The debate that didn’t inspire

11 11 2011

I’ll admit that it’s easy to be cynical about politics when you’re in your early twenties and think you know everything. Still, Thursday’s debate did nothing to inspire any faith in the GOP lineup–and it certainly didn’t win Republicans many college-age converts.

I watched the debate with the UM College Libertarians, which undoubtedly explains some of the built-in skepticism towards socially conservative candidates such as Rick Santorum. But our crowd also included a handful of Republicans and an Obama supporter or two for good measure. The audience might not have been a demographically accurate slice of campus, but it was composed of the economically literate, politically concerned students that the GOP desperately needs to fire up entering the 2012 election season.

A winning lineup?

Few were impressed by Cain’s 9-9-9 plan, which seems to be the cornerstone of his campaign. His frontrunner status will open 9-9-9 up to increased and well-deserved scrutiny. We’ll see if the plan- and his candidacy- can survive the criticism despite the present pro-Cain surge.

Perry’s gaffe, though cringe-inducing, was less troubling than his inconsistency on the issues. Should the EPA be shuttered, or regulated? Should federal student loans be eliminated, or controlled? Compare Perry to Ron Paul (a difficult candidate for many conservatives, to be sure), who gave a cogent explanation of both the tuition and housing bubbles while proposing bold cuts to federal spending–all while facing down perpetual buffoon Jim Cramer.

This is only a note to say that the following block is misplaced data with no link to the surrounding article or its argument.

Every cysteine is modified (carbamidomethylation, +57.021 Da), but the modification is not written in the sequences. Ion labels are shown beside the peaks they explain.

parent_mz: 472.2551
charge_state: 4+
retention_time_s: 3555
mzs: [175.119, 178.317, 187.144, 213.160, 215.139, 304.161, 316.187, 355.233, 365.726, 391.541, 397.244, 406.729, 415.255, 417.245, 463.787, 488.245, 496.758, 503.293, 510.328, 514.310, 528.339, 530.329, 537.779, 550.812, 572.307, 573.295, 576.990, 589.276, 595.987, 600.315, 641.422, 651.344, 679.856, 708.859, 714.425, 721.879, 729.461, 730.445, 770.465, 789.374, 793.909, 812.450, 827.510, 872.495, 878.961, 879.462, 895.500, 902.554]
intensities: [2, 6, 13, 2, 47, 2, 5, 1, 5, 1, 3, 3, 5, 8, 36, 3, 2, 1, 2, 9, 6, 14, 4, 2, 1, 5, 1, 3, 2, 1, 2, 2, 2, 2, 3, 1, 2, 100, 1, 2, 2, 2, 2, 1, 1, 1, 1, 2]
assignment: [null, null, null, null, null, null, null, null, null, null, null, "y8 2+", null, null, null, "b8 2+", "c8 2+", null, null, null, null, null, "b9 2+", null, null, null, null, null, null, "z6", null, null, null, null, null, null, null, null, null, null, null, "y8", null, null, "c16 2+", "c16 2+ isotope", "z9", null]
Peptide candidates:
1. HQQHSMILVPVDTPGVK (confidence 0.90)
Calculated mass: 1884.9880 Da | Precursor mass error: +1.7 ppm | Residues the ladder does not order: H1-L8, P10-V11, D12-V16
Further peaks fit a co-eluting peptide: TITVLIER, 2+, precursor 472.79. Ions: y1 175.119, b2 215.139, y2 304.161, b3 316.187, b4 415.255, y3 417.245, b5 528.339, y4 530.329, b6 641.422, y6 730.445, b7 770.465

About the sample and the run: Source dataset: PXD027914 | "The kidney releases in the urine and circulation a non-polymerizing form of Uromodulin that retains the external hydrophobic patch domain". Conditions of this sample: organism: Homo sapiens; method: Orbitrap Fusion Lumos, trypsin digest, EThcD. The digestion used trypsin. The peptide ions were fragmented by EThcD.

Most disheartening was Romney’s performance: it was great, so far as debate appearances go. He’s an experienced politician who knows how to handle his image, craft his platform, and steer clear of scandal. If elected, he’d likely be a better president than Obama.

And that’s the problem. There’s nothing inspiring about Romney. Being better than Obama is a great way to fire up dyed-in-the-wool conservatives and perhaps enough independents to put him in office should he win the nomination. But Romney confirms the suspicions of many young critics of the GOP, including an increasing number of libertarians: Republicans are unwilling or unable to advance bold, new ideas, inevitably rushing back to whatever candidate seems safest.

When an invigorated, anti-establishment conservative base seems quite prepared to support a flip-flopping career politician like Romney, it shouldn’t be any wonder that young and active voters will find their political salvation elsewhere or simply stay away from the polls entirely.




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